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Blockchain’s Impact on Social Media and the Future of Free Expression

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The parallel permanent version of the internet that will incorporate blockchain tech is definitely one to look forward to, given all the benefits that it will bring with it, like an immutable ledger of history, and an added layer of security where a decentralised network means no one entity can close the network’s servers down.

It is something that will affect and be implemented by many industries, including social media. So how might blockchain technology and the permaweb affect social media, the way it works and the way users interact with it? Let’s take a closer look.

It’s always on

The most obvious benefit of a social media platform running on a decentralised network of computers (nodes) is the fact that there is no off switch that someone can press – ‘no throat to choke’, if we look at it from a censorship perspective, too. With legacy social media platforms like Facebook and Instagram, there is always the parent company that has the ability to shut all the users out at any time they desire. This is because they control the servers on which their social media platform works. 

On a blockchain, you have multiple nodes that run the network. No one person or company can decide when it is turned off. In fact, there is no off switch in the first place. Once the network is decentralised enough (has a high enough number of nodes) it creates a runaway effect that can’t be prevented from expanding, assuming the incentives are in place. That is, not unless all the nodes shut down at the same time, which in the real world is highly unlikely.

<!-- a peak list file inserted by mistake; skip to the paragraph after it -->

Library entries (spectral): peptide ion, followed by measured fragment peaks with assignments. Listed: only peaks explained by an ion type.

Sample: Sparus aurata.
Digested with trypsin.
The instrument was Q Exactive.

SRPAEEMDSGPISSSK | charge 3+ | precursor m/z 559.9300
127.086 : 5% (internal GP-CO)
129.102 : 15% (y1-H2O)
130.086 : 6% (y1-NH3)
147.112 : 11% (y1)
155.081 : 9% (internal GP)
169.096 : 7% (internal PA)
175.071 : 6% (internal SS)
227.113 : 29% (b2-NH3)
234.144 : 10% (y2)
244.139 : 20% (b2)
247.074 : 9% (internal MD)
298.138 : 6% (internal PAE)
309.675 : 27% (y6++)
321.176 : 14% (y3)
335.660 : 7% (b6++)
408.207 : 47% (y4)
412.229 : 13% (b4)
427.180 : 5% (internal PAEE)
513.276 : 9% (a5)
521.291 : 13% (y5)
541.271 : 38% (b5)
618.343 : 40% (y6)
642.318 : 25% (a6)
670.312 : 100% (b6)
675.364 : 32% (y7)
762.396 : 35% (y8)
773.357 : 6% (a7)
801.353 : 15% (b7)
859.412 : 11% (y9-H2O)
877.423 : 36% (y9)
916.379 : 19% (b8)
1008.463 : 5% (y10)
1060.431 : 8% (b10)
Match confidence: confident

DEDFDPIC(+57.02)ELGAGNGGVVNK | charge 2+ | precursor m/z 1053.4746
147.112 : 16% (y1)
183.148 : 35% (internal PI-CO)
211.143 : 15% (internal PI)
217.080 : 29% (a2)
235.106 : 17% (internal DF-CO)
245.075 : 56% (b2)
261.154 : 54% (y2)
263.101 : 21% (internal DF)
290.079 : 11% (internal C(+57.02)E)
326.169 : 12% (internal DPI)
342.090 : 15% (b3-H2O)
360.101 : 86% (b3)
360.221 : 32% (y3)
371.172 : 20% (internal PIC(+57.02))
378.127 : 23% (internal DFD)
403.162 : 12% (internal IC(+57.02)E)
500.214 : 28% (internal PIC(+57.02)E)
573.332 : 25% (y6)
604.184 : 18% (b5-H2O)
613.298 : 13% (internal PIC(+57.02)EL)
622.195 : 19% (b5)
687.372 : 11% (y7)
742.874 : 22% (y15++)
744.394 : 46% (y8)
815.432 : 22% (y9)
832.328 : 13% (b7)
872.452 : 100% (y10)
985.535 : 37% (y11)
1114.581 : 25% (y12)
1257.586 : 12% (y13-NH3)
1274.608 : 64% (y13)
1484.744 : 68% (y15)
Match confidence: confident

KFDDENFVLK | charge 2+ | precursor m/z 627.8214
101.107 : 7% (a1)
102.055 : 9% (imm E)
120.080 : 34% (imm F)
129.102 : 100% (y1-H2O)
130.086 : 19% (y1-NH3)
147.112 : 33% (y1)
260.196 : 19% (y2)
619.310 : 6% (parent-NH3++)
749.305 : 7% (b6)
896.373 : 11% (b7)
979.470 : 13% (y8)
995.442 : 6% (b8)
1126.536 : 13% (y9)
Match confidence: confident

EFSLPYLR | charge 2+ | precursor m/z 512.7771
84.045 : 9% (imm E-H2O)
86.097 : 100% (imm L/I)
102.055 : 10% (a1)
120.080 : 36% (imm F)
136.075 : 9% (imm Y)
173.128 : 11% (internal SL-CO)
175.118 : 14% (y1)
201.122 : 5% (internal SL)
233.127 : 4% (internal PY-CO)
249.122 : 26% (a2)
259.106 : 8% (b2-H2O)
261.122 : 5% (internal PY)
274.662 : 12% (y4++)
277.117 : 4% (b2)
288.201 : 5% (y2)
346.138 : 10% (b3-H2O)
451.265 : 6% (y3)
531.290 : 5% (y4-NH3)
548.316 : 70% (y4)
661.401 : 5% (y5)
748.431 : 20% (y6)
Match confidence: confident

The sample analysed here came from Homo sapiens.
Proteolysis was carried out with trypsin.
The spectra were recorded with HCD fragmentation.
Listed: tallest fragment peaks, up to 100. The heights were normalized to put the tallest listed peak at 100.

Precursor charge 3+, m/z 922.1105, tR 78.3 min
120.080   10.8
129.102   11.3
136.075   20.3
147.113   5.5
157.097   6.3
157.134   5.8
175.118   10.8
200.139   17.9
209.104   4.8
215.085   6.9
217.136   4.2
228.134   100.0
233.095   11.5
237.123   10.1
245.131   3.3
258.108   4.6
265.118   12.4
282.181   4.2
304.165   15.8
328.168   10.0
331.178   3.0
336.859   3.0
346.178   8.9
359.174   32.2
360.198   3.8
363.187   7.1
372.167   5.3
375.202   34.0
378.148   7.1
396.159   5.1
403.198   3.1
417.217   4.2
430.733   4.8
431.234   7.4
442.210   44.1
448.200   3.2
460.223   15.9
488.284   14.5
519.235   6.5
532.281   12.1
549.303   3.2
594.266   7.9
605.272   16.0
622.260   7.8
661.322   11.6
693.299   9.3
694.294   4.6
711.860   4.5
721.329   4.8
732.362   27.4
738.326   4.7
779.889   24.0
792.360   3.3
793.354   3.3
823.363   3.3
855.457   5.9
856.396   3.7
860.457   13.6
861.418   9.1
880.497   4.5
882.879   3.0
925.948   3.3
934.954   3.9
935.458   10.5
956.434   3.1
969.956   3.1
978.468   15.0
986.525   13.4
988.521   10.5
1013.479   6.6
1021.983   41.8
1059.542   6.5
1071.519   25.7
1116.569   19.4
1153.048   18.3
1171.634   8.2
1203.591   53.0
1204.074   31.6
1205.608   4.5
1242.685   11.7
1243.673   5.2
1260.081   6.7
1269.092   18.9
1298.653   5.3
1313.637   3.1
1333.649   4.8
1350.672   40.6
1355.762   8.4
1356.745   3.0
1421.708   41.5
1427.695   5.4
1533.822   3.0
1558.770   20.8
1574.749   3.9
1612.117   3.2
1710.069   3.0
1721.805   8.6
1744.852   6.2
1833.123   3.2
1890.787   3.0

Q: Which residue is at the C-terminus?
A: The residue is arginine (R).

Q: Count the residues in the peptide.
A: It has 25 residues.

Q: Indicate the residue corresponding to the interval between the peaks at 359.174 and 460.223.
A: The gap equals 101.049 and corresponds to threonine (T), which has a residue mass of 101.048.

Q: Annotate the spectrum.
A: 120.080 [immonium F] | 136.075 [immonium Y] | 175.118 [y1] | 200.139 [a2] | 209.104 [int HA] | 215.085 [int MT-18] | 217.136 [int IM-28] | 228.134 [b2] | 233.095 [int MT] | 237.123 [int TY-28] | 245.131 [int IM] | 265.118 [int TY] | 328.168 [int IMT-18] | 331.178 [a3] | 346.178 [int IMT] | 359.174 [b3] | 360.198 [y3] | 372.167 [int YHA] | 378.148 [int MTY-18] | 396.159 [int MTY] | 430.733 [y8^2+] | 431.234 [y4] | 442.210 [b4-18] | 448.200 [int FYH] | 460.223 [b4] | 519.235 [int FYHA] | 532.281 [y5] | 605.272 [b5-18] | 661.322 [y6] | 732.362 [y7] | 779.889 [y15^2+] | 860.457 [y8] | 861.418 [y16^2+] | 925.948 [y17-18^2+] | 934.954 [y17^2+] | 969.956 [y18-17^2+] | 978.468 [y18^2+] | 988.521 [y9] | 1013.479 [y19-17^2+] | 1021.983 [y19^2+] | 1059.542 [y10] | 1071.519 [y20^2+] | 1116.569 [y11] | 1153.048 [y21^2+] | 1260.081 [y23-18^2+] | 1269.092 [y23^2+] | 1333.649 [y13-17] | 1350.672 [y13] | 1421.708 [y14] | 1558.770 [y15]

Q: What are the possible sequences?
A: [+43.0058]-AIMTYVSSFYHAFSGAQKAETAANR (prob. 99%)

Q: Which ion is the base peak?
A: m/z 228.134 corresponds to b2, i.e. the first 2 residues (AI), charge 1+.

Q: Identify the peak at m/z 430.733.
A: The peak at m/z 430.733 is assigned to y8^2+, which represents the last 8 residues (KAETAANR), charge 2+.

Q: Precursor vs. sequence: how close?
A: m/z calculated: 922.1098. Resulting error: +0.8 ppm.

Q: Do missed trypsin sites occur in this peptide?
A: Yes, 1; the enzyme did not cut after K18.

On top of that, not even external events could shut the network down. Assuming that there was a balanced distribution of the nodes worldwide, even if all of the USA and all of Asia had a countrywide energy blackout at the same time, there would still be nodes running the network in Europe, Africa and Australia.

No matter when you want to log on, read and post, you will be able to do so.

Ownership of your content

Another added benefit to a decentralised social media platform would be the fact that you could have ownership of all the content you post. Let’s look a potential way to do this.

NFTs are a way of having and proving ownership of digital content. They are revolutionising the way artists create and get paid, all around the world. 

Before blockchain tech, there was no way of showing who the true owner of a piece of digital art was. Anyone who wanted to duplicate an image from the web could do so without any trace of which image was the original and who owned it. Some might argue that this is still the case. Only now the act of duplicating the image can be compared to taking a photo of the Mona Lisa, or buying a poster of the painting from the Louvre gift shop. You have a copy of the Mona Lisa, but you don’t own the Mona Lisa. In the digital world, ownership is proven via NFTs. 

NFTs are essentially tokens that can be held in your digital wallet (connected to your unique address on the blockchain). So, sure, someone can right click and download your image, but they don’t own that token. And when the time comes, for example, to enter a private club for owners of a specific type of NFT, you can prove you own it. The person that duplicated it can’t.

So take this concept of NFTs and apply it to social media.

Everything you post on the platform could instantly be connected to you as an NFT. You would literally be able to own your original posted content. You could even then go ahead and sell or even rent out your content. Remember that post you had with over 5k likes and comments? That has some value in the world of the internet, and you could rent it out to another social media platform or an advertising company if you wanted to.

One platform that has already taken this idea and made it a reality is BBS. They aim to be a type of decentralised forum/message board. As they put it on their website:

“Every post is actually an NFT that users can create, buy, sell and collect revenue from the ad space on posts they own”.